Navy ships headed toward Korea

From the BBC:

The US military has ordered a navy strike group to move towards the Korean peninsula, amid growing concerns about North Korea’s missile programme.

The Carl Vinson Strike Group comprises an aircraft carrier and other warships.
US Pacific Command described the deployment – now heading towards the western Pacific – as a prudent measure to maintain readiness in the region.

President Trump has said the US is prepared to act alone to deal with the nuclear threat from North Korea.
“The number one threat in the region continues to be North Korea, due to its reckless, irresponsible and destabilising programme of missile tests and pursuit of a nuclear weapons capability,” US Pacific Command spokesman Dave Benham said.

Earlier in the week, NBC News reported that the National Security Council gave U.S. President Donald Trump several options for dealing with North Korea.

The first and most controversial course of action under consideration is placing U.S. nuclear weapons in South Korea. The U.S. withdrew all nuclear weapons from South Korea 25 years ago. Bringing back bombs — likely to Osan Air Base, less than 50 miles south of the capital of Seoul — would mark the first overseas nuclear deployment since the end of the Cold War, an unquestionably provocative move.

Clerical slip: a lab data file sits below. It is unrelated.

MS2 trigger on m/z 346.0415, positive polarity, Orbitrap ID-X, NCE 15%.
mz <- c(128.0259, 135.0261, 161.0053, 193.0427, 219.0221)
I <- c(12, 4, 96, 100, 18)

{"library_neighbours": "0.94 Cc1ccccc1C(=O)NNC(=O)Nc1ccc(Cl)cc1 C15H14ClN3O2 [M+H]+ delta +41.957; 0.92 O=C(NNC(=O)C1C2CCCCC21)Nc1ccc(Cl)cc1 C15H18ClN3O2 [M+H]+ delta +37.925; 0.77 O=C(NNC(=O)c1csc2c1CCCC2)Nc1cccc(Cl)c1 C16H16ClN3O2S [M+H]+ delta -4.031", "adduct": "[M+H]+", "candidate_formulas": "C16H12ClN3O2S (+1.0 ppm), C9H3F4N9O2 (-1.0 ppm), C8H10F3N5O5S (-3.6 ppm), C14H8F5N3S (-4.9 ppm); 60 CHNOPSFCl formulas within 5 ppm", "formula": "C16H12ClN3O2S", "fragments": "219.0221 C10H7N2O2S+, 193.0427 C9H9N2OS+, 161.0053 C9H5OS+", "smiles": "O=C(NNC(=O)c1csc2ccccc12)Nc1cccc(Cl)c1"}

Another option is to target and kill North Korean leader Kim Jong-un and other senior leaders in charge of the country’s missiles and nuclear weapons and decision-making. Adopting such an objective has huge downsides, said Lippert, who also served as an assistant defense secretary under President Barack Obama.

“Discussions of regime change and decapitation…tend to cause the Chinese great pause of concern and tends to have them move in the opposite direction we would like them to move in terms of pressure,” he said.

Stavridis, a former NATO commander, said that “decapitation is always a tempting strategy when you’re faced with a highly unpredictable and highly dangerous leader.”

“The question you have to ask yourself,” he said, “is what happens the day after you decapitate? I think that in North Korea, it’s an enormous unknown.”



A third option is covert action, infiltrating U.S. and South Korean special forces into North Korea to sabotage or take out key infrastructure — for instance, blowing up bridges to block the movement of mobile missiles. The CIA, which would oversee such operations, told NBC News it could offer “no guidance” on this option. But Stavridis said that he felt it was the “best strategy” should the U.S. be forced to take military action. He described such action as: “some combination of special forces with South Korea and cyber.”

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